Hurricane Harvey is serving as something of a cautionary tale, and not just for the people who have been directly impacted by what is proving to be one of the most catastrophic storms in the history of the United States. Hurricane Harvey is also sending a message to people across the country, including small business owners. Part of that message involves underscoring what business owners need to do to ensure that they are prepared for some sort of event that might somehow interrupt the operations of their business enterprises.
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A business owner is wise to give serious consideration to obtaining a business interruption insurance policy. This type of insurance coverage can prove beneficial to a business in a number of different ways.
Definition of Business Interruption Insurance
Business interruption insurance is a type of coverage that provides compensation for losses sustained by a business in the aftermath of some sort of disaster. Coverage covers certain revenue losses associated with the closing of a business because of some sort of disaster. In addition, a policy can provide coverage during the period of time in which a business is involved in the rebuilding process.
You need to bear in mind that this type of insurance coverage differs from that associated with property damage. In addition, you need to understand that business interruption insurance is not a part of a traditional policy of insurance covering property damage or loss.
Type of Coverage in a Business Interruption Insurance Policy
As is the case with all type of insurance, a business interruption policy sets forth specifically what is covered. With that said, there are some types of losses that typically are included within the coverage provisions of a business interruption insurance policy.
Profits represent the type of loss that is included in the coverage of a business interruption insurance policy. In order to determine what is to be paid in the way of lost profits, an examination is made of the financial history of the business. This may include looking at the profit from the most recent month or taking into account more than one month in making the calculation.
This type of insurance typically covers what are known as fixed costs. These represent expenses a business will continue to face even when it is shut down because of some sort of disaster.
In some cases, a business can pick up operations by moving to a temporary location. Some policies will provide coverage for the costs associated with a temporary relocation of a business.
Time Period Coverage is Provided
As is the case with the extent of coverage provided, the specific time period in which compensation will be provided is set specifically by the terms and conditions of an insurance policy. With that noted, as a general rule, a business interruption insurance policy will provide coverage for the time period that starts on the date of what is known as the covered peril.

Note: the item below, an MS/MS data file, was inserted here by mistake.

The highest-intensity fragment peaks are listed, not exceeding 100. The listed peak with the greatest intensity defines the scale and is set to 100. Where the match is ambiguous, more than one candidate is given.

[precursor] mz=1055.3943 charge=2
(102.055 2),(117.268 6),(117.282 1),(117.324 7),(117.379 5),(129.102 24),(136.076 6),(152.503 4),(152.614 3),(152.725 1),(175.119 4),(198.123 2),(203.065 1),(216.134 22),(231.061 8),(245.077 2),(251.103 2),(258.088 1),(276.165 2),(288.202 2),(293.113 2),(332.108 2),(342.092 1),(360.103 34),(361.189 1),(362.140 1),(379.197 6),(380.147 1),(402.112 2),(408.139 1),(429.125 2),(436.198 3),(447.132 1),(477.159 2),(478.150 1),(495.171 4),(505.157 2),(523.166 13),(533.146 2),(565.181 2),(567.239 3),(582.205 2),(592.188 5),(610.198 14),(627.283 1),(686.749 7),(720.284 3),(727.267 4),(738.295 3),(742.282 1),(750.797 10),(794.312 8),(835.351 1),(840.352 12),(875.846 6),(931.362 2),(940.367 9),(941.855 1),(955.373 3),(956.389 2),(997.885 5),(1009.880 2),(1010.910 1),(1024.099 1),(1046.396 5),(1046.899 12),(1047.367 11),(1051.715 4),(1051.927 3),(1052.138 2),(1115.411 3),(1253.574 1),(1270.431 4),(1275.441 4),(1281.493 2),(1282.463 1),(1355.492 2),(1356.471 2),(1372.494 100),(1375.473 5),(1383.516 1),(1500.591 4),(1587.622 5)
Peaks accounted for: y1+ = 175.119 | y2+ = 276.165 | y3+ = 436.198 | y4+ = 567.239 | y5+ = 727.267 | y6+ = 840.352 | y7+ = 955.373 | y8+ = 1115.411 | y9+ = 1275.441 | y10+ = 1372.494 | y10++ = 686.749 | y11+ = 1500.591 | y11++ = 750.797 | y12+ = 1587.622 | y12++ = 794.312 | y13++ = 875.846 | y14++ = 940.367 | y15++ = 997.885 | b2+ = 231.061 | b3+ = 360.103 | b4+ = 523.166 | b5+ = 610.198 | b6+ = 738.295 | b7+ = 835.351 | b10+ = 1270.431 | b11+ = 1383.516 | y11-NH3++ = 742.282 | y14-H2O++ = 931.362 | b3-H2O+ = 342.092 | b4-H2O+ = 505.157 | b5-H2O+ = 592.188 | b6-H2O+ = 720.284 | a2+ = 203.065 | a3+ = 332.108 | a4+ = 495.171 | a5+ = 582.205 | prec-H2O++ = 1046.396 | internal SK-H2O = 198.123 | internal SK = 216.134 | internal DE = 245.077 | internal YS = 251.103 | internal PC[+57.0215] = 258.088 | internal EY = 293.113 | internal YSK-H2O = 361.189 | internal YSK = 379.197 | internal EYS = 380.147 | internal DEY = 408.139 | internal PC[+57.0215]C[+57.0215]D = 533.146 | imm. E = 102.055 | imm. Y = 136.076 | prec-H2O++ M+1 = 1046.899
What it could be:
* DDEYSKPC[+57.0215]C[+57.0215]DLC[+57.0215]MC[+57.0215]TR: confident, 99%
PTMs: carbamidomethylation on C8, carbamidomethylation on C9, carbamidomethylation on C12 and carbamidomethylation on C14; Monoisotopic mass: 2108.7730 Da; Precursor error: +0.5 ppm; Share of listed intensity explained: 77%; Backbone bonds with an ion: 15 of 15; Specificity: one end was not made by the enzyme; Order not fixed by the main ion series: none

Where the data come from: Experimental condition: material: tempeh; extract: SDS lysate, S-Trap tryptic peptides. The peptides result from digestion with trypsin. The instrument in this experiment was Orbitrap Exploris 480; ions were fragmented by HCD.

Using Hurricane Harvey as an example, the commencement date of coverage for a business would be the date on which a business’ facility flooded and became unusable. As a general rule, the term of coverage will run from the date of the peril to the date when repairs are completed and operations can resume. An insurance policy usually reference that operations must result under the came conditions that prevailed or existed prior to the disaster that caused the shutdown.
Some business interruption insurance policies will include a waiting period before coverage kicks in. For example, a business needs to be nonoperational for a specific number of days before coverage commences pursuant to a business interruption insurance policy.
Pay Attention to Exclusions
As a business owner, if you elect to seek business interruption insurance, you must review the insurance policy closely. You need to pay particular attention to what are known as exclusions that may be included within the policy.
Exclusions eliminate coverage for certain types of disasters or events. In order for this type of insurance coverage to be beneficial to you and your business, it must provide suitable coverage for the type of disaster that you are most likely to experience.
Hurricane Harvey provides a solid illustration. A business interruption insurance policy would not prove helpful to a Houston, Texas, business owner if it excluded coverage for a business interruption caused by flooding or wind damage.
Keep in mind that exclusions in a property damage insurance policy do impact coverage in a business interruption policy. As noted previously, these are two separate and distinct contracts of insurance.
Jessica Kane is a professional blogger who writes for Documents International LLC, a leading apostille service for individuals and businesses.